Wednesday 21 September 2011

Re-imagine and then take action

This weeks sparkenation.

One of my favourite books is Re-imagine! Business Excellence in a Disruptive Age by Tom Peters. You can find out more about this book and download a chapter here.
For a list of all the books I recommend please go here and put ceo in the password box.

This week think and take action in your own way on the following.

What has become normal in your business? Choose one thing that everyone accepts as normal practice. Get together with stakeholders and Re-imagine it. Think about what you chose in the context of this question: How could this be more valuable to those who have a stake in it?

Then take action. Do it. Leaders don’t wait. Leaders go first. Lead.

Be the difference you want to see in the world
Leader Changing What's Normal Tribe

Sparkenation: a spark that ignites passion that leads to action that changes what's normal

More sparkenations are here.

1 comment:

UzSi said...

I liked this "sparkenation" since it supplements the previous one. It could come out as a decent suggestion for the Australian Government according to not being able to understand, what people really want.
I suppose it wouldn't be incorrect to call the law, which government has to deal with, as a specific kind of investment, investment towards country's welfare, since it still results in appropriate outcomes, which are absolutely dependent on how that business is being dealt with. Just, probably, in this case the outcome is more intangible, but still an outcome, which increases welfare of citizens, and which, sooner or later, provides with positive benefit for government itself.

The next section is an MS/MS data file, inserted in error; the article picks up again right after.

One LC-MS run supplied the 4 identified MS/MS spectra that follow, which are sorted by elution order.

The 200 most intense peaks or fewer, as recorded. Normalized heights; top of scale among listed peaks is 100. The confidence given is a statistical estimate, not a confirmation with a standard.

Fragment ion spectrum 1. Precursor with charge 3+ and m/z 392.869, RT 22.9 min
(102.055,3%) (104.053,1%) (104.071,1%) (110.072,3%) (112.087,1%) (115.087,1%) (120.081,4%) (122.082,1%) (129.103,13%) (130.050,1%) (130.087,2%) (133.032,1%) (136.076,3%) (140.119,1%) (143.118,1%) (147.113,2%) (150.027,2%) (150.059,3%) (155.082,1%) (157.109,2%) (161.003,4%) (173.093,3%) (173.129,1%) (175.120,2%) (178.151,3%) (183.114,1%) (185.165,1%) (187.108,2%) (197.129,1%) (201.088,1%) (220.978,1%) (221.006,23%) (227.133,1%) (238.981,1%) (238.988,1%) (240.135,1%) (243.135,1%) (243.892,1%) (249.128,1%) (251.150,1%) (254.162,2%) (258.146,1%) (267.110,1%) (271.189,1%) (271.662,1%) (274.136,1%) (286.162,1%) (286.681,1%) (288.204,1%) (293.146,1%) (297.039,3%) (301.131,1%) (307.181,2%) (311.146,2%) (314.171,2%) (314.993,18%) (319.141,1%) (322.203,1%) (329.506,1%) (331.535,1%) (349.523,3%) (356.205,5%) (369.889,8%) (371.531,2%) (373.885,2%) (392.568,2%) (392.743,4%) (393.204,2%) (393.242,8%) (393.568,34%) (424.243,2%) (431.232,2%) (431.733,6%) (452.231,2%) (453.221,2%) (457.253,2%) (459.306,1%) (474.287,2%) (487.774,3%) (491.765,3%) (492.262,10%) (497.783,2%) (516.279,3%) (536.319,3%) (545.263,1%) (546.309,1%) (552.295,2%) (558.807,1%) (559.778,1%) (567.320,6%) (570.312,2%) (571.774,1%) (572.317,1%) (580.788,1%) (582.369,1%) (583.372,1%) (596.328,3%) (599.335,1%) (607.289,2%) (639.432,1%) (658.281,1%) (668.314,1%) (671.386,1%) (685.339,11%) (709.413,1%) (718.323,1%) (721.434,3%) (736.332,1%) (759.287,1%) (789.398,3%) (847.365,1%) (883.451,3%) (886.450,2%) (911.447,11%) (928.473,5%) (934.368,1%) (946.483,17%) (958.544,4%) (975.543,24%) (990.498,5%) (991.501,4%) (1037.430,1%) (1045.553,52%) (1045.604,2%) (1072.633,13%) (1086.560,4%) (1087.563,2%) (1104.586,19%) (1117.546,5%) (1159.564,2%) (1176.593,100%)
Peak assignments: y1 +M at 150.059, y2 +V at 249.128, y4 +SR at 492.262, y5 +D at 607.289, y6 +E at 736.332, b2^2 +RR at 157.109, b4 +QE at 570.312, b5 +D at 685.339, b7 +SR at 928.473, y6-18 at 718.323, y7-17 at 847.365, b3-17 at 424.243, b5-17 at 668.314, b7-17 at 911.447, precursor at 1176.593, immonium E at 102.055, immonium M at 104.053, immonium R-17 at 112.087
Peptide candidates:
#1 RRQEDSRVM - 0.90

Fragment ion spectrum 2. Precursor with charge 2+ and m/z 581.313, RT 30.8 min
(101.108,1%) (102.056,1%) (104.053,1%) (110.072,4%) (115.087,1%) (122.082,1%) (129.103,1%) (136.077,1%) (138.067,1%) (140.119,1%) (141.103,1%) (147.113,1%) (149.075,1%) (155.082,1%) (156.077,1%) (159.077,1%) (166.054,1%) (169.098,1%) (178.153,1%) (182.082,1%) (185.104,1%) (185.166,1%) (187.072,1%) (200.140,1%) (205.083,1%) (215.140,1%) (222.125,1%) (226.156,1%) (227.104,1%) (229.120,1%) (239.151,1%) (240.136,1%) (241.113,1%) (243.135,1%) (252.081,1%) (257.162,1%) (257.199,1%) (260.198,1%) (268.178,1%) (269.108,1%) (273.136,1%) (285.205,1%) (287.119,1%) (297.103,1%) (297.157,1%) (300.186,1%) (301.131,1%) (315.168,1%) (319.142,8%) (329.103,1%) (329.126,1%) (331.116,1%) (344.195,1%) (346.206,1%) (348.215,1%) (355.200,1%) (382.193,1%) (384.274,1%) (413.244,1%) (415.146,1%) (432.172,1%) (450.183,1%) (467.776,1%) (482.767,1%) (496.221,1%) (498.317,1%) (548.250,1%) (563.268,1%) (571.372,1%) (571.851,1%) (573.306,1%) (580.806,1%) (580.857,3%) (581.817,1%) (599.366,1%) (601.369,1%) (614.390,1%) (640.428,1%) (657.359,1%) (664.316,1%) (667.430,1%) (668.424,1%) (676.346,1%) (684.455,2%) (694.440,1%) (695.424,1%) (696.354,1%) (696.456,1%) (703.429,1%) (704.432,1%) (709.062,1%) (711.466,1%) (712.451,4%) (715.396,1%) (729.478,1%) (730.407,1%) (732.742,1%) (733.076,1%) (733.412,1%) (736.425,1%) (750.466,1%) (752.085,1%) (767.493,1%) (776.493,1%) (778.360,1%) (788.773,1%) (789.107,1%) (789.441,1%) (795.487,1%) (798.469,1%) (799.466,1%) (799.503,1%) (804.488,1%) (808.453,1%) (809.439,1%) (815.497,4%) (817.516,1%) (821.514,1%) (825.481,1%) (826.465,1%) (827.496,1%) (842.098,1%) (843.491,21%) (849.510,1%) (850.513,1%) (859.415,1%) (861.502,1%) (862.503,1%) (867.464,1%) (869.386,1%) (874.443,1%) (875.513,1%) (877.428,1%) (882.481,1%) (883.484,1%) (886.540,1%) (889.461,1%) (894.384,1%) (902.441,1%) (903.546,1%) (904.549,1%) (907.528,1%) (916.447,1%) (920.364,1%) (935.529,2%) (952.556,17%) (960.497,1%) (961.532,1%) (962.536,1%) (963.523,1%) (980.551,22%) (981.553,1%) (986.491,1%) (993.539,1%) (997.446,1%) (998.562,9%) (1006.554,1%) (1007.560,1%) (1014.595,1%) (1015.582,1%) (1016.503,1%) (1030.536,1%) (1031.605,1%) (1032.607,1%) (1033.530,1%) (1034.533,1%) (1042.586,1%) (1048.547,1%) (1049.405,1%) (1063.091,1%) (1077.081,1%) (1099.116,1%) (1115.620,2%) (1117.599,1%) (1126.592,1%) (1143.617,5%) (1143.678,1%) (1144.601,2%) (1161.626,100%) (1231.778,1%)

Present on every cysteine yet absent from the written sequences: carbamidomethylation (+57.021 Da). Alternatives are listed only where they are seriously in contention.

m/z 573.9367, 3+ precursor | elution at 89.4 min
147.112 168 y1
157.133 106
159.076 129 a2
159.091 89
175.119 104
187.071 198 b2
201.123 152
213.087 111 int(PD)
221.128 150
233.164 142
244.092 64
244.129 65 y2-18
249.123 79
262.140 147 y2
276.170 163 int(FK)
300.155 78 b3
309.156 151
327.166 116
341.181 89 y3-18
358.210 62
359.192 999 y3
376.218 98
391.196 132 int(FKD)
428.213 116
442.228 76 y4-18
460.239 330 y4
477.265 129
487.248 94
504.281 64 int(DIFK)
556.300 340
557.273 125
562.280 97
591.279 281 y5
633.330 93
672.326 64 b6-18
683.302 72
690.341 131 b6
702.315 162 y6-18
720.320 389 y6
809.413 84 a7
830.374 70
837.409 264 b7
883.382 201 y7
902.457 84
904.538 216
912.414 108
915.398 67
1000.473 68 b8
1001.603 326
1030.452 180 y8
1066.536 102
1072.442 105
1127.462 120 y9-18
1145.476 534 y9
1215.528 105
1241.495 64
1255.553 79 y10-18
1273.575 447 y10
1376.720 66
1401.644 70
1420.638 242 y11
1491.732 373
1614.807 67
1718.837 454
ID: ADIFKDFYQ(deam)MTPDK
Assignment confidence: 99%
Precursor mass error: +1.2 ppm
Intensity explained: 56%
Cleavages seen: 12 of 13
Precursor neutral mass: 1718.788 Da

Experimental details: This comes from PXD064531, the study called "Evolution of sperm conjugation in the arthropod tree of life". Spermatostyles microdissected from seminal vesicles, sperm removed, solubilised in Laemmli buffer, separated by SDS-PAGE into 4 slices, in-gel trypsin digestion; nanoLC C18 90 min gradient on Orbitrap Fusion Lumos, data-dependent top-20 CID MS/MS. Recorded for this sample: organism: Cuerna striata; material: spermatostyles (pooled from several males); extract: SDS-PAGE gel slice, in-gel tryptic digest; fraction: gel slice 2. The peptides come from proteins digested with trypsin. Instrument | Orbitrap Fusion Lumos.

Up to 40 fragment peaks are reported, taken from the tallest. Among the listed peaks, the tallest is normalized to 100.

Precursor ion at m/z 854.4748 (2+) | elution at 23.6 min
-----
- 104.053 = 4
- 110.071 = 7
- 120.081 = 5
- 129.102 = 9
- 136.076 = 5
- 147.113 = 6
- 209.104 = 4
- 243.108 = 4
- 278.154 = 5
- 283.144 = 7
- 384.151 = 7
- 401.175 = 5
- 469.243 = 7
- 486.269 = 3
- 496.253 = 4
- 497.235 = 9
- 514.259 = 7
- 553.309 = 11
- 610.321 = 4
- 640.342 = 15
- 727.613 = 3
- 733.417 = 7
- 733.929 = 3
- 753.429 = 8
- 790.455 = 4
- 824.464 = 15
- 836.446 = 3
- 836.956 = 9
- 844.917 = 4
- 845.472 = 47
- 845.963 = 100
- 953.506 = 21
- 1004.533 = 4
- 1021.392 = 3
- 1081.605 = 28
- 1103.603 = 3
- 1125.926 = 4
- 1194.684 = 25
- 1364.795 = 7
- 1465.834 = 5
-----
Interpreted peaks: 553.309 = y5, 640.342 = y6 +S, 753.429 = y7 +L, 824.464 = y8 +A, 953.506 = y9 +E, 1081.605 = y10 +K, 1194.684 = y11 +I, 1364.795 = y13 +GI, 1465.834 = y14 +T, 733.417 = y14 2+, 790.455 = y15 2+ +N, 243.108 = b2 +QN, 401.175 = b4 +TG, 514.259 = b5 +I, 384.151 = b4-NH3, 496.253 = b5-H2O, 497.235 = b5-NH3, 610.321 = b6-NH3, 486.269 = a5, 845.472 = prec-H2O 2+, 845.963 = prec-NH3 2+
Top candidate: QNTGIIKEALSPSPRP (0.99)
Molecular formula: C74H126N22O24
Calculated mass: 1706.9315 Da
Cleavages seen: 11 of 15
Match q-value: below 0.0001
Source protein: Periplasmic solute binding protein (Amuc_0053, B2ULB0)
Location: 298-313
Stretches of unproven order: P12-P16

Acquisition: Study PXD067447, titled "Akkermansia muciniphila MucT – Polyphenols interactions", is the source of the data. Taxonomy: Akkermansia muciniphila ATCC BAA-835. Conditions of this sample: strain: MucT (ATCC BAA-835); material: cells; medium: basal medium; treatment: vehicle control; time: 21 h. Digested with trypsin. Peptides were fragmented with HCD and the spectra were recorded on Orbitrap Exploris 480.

Looking both from ethical and economic perspectives, it's a win-win situation for both sides.

However, just wondered, why then government usually (and in most countries) doesn't or is not able to deal with that kind of "investment" in appropriate way, which would be beneficial for both sides, at least in a long-run. Maybe they have many better ways to "invest" and benefit faster, unfortunately it appears just in a short-run. Or is it a reason, mentioned with an example of Australian Government.
Just wondering...